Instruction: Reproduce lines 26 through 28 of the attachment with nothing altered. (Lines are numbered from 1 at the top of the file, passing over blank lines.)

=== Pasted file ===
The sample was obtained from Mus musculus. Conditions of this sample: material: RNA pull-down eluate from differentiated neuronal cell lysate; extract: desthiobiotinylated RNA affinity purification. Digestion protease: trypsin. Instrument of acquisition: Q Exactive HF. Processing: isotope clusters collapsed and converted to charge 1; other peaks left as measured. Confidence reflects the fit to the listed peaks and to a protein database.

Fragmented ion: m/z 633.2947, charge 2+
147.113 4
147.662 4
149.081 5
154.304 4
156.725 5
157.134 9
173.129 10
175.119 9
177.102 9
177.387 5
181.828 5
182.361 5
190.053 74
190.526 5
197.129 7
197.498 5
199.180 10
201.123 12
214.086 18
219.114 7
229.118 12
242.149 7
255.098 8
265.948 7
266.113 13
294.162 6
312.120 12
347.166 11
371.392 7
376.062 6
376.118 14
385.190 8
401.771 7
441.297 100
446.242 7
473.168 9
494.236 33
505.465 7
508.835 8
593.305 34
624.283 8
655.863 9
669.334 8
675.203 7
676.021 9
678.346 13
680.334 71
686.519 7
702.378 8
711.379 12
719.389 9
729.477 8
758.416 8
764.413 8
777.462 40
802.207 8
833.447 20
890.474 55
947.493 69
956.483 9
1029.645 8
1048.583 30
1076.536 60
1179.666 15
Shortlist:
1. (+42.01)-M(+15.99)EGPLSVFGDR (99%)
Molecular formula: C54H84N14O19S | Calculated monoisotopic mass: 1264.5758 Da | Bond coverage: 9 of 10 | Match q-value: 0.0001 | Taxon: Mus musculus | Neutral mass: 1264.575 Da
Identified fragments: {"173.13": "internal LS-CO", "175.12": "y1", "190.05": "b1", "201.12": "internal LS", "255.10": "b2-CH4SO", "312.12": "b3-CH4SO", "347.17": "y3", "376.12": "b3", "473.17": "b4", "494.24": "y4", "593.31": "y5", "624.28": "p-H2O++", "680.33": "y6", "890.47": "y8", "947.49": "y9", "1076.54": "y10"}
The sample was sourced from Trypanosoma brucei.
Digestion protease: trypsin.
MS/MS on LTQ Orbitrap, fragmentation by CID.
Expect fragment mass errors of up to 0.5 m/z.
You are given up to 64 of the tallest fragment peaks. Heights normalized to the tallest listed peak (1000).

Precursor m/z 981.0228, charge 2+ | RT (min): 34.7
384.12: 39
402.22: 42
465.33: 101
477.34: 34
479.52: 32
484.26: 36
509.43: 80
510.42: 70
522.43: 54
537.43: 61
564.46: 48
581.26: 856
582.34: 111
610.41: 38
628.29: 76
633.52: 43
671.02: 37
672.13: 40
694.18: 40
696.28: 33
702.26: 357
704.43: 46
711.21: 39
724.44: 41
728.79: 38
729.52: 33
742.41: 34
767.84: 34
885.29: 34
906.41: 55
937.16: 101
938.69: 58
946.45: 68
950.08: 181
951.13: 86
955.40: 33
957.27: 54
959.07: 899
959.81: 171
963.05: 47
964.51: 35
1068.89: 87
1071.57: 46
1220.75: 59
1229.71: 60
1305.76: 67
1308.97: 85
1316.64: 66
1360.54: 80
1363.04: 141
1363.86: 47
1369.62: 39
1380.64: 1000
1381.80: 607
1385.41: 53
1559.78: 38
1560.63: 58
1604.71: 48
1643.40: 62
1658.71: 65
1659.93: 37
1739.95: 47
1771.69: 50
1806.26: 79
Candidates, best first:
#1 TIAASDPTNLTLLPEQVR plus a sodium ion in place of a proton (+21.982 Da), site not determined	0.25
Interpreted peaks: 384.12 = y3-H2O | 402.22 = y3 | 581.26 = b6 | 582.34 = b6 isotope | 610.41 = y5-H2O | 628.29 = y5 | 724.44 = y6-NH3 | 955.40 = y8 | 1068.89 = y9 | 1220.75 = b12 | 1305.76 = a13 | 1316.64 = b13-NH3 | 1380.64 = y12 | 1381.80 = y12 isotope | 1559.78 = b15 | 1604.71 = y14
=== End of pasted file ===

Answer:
265.948 7
266.113 13
294.162 6